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PaulIribe : Poiret's innate sympathy with artists, his employment of them, and his support of the artistic and fashion press gave couture, and his own designs, a new exposure. The perfecting by illustrators of the pochoir printing technique -in which colors were brushed onto the paper through thin zinc or copper cut-out stencils -was an important boost for the art of fashion illustration, and Poiret was one of the first to realize its possibilities. In 1908, he hired the young printmaker Paul Iribe, whose works in the pochoir technique appealed to the couturier because their simple line and broad, flat, abstract expanses of bright color perfectly captured the Empire dresses he was then makin. Iribe executed ten images of Poiret gowns, which were reproduced by pochoir in an edition of 250 copies, called Les Robes de Paul Poiret, racontées par Paul Iribe (Paris: 1908). It was the first time a couturier had looked to modern art to represent his creations, and it sounded the call for a redefinition of fashion illustration, while making a name for Iribe, who went on to a career in the graphic and decorative arts.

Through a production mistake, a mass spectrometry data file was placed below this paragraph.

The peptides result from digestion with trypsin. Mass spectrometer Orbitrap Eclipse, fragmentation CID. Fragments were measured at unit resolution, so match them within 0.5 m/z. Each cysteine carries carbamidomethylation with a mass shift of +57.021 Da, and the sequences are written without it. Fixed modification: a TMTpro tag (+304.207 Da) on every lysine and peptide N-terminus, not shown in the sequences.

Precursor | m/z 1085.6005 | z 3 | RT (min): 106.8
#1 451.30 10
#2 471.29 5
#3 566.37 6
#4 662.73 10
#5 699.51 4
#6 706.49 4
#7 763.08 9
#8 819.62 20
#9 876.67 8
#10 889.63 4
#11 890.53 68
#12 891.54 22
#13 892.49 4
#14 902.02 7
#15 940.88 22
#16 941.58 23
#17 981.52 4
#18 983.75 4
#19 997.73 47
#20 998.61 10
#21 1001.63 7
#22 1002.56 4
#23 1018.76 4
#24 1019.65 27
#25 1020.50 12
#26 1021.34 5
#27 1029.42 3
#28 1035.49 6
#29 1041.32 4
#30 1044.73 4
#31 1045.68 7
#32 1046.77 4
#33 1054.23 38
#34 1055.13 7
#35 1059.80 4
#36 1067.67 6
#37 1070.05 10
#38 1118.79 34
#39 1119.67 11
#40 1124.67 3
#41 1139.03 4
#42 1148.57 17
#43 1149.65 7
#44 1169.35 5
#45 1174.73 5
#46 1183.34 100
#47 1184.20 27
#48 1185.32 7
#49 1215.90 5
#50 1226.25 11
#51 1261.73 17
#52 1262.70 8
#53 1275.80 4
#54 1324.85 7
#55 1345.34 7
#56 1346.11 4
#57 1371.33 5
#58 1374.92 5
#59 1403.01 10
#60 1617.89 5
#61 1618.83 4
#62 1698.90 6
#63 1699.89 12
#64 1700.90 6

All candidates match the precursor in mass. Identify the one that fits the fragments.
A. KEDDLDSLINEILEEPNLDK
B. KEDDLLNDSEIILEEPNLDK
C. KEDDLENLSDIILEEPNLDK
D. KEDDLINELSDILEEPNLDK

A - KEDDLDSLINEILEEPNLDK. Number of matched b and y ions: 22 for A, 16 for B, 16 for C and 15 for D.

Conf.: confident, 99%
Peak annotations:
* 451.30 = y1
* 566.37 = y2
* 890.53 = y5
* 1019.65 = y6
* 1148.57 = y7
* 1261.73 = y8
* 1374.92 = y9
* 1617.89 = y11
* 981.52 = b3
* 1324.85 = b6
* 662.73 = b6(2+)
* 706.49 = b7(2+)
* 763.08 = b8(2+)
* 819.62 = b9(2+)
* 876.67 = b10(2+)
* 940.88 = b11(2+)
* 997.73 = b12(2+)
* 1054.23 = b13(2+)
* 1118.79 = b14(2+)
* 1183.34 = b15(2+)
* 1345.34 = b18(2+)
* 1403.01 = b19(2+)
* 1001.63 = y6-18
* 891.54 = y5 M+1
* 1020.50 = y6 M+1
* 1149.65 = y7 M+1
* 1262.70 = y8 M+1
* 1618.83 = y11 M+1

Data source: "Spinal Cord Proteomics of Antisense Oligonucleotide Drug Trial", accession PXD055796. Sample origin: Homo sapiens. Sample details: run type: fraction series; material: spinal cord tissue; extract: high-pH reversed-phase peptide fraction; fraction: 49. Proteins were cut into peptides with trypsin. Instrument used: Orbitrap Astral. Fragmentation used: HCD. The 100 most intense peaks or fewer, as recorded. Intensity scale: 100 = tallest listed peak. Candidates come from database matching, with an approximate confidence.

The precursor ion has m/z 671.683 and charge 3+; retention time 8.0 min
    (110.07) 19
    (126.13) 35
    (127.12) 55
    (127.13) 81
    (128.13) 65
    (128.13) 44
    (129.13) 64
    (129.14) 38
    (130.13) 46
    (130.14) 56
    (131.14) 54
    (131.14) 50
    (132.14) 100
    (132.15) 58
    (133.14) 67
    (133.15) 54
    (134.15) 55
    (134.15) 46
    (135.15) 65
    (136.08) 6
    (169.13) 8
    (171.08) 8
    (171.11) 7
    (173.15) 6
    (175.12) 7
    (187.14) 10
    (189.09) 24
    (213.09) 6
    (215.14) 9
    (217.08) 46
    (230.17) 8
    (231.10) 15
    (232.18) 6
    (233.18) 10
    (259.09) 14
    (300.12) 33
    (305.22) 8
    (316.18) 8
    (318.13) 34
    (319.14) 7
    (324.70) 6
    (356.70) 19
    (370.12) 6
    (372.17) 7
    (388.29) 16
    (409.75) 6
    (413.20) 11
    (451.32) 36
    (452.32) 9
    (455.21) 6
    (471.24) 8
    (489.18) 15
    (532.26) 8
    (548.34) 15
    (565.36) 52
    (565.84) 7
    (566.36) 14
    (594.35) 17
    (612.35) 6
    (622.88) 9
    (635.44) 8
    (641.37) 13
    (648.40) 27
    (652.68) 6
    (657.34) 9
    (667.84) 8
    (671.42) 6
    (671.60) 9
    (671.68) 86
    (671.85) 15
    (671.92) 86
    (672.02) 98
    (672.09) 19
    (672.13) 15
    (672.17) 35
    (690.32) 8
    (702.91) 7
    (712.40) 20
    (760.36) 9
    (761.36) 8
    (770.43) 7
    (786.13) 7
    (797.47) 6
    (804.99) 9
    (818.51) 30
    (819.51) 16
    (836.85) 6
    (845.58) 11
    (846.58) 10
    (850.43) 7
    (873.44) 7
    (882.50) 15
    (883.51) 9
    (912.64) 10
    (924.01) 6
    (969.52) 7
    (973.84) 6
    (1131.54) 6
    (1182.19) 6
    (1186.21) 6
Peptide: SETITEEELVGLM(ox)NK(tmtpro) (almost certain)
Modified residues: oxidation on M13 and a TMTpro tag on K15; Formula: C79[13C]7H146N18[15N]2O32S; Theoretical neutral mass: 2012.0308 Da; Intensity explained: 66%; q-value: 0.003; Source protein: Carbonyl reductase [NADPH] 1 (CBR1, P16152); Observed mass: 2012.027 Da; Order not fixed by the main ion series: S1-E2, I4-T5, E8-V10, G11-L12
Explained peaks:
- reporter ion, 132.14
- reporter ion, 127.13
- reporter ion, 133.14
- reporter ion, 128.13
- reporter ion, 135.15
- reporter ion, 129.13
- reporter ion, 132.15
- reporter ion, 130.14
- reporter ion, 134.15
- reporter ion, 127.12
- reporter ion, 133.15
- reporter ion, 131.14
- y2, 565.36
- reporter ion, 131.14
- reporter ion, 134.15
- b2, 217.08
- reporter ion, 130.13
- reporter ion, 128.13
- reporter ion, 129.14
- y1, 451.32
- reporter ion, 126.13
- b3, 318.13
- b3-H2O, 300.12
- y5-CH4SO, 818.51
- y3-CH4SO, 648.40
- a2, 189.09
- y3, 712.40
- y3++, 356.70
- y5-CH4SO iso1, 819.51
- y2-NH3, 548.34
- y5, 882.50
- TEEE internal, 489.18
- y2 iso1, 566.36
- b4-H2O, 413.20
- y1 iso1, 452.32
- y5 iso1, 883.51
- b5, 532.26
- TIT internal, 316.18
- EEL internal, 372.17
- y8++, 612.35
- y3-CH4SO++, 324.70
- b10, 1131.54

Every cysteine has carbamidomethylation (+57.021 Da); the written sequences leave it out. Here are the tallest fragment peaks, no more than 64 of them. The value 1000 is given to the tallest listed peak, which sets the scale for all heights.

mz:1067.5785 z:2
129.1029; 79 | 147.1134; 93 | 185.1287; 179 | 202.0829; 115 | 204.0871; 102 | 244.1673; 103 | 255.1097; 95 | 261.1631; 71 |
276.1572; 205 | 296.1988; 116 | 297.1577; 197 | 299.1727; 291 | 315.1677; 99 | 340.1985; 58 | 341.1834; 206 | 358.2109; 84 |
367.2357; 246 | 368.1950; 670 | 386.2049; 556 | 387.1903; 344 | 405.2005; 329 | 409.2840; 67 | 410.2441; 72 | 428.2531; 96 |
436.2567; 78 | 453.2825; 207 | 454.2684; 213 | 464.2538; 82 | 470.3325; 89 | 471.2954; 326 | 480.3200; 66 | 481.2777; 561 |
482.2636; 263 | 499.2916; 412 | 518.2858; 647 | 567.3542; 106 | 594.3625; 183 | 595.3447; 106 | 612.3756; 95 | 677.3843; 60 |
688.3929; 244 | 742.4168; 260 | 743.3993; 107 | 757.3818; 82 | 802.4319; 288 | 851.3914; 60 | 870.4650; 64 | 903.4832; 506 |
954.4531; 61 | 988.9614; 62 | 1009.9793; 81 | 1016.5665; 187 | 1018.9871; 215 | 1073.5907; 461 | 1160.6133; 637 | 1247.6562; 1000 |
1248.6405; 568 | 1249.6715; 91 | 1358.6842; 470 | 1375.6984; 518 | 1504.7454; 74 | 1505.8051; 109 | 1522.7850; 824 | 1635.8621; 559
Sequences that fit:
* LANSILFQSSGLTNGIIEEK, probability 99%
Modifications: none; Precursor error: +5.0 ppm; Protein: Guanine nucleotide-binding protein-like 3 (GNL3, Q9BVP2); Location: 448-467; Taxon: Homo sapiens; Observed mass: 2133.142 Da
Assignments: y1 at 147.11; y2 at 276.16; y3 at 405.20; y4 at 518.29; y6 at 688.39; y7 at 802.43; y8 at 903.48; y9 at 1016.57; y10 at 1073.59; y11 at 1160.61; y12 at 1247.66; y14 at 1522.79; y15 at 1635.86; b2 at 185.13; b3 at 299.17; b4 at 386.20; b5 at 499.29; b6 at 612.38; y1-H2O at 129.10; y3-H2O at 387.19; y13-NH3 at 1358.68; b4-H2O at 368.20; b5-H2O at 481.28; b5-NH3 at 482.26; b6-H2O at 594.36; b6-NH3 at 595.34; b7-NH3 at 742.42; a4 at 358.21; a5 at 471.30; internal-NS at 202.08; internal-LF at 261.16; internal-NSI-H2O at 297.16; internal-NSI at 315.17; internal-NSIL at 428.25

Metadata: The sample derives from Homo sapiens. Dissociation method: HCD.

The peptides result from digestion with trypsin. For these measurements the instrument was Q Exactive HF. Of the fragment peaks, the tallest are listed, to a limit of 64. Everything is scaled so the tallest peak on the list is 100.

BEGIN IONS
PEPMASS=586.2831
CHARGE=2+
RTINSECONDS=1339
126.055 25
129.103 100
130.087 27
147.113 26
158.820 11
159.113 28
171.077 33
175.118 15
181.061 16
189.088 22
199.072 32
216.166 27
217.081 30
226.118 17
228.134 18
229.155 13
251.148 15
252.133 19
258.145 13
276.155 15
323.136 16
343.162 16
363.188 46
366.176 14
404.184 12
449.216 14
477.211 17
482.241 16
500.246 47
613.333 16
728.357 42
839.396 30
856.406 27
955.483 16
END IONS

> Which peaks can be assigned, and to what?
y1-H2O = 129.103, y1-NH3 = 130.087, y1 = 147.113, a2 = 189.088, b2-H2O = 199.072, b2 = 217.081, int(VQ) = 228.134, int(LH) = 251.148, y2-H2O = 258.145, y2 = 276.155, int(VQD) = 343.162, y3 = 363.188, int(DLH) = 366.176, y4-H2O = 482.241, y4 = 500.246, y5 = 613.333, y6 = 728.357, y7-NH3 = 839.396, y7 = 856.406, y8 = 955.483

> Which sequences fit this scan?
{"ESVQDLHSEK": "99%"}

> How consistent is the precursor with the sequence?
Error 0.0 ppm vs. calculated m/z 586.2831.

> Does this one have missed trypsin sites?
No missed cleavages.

Paul Iribe, French (1882-1932)
Original Works for Sale - Click to View.

Three Catalogues for Nicholas

Mauboussin Night Puts on its Collar